Bhutan is calling to experience the traditional Buddhist dances and rituals

The last of the Himalayan kingdoms, there’s nowhere on earth quite like the majestic Bhutan. And, this is the perfect time to visit this beautiful land, if you like to experience the traditional Buddhist dances and rituals. Paro tshechu, held every Spring in the Paro Dzongkhag, is considered the most spectacular and colourful of all the festivals here.

This year, the festival has started on March 17 and will be concluded on March 21, 2019. The Paro Tshechu is one of the biggest festivals in the country. On the first day, all mask dances are held inside the courtyard of the Dzong. In the subsequent days, the courtyard outside the dzong hosts the festival.

The festival has been held annually since the 17th century when Zhabdrung Ngawang Namgyel, the founder of the state of Bhutan and Ponpo Rigzin Nyingpo initiated Paro Tshechu festival together with the consecration of Paro Dzong fortress in 1644.

Paro Tsechu is held for 5 days beginning on the 10th Day of 2nd Bhutanese lunar month and ends on the 15th day. The Paro festival offers a best opportunity to witness the Bhutanese’s rich culture and history. It is also a yearly social gathering where the people come together to rejoice dressed in all their finery.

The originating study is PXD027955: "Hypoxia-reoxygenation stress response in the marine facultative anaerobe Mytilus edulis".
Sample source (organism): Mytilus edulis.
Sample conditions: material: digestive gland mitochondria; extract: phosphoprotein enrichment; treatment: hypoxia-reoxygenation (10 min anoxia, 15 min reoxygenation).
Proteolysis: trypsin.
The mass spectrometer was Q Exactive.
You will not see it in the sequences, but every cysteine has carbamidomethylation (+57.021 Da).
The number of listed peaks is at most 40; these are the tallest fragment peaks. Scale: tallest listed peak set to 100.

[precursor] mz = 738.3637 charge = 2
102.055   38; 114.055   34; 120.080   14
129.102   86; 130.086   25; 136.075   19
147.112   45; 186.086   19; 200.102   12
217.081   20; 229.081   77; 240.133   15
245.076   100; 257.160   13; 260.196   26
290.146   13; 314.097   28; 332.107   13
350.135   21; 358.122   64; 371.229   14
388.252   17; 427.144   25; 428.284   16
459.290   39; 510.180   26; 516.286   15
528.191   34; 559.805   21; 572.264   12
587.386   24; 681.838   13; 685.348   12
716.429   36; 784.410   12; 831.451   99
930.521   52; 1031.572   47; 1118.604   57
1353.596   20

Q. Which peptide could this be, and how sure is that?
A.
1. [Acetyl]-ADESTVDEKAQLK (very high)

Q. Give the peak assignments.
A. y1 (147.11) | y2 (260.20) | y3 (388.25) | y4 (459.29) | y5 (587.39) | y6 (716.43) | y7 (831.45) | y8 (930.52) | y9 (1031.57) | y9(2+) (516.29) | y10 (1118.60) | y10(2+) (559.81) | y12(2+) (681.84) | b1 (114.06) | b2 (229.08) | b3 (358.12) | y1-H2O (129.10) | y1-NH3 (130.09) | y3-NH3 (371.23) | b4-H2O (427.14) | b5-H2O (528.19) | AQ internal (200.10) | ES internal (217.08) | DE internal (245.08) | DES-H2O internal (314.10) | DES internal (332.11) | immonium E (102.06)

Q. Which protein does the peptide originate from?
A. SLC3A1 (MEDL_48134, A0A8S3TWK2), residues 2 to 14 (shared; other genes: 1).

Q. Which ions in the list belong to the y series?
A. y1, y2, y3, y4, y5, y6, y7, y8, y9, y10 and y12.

On the last day of Paro Tsechu there will be a display of a gigantic thangkha (embroidered painting), the Guru Throngdrol. Thongdrols are especially impressive examples of Buddhist art and never fail to amaze viewers. They are considered so sacred that simply seeing a Thongdrol is said to cleanse the viewer off sin.

Each dance has a special meaning and a moral message and is based on events and legends, showing compassion for sentient beings, and is considered a form of meditation. The monks and the public, dressed in elaborate silk brocade costumes, perform festive dances of good to the loud sounds of trumpets, cymbals and flutes.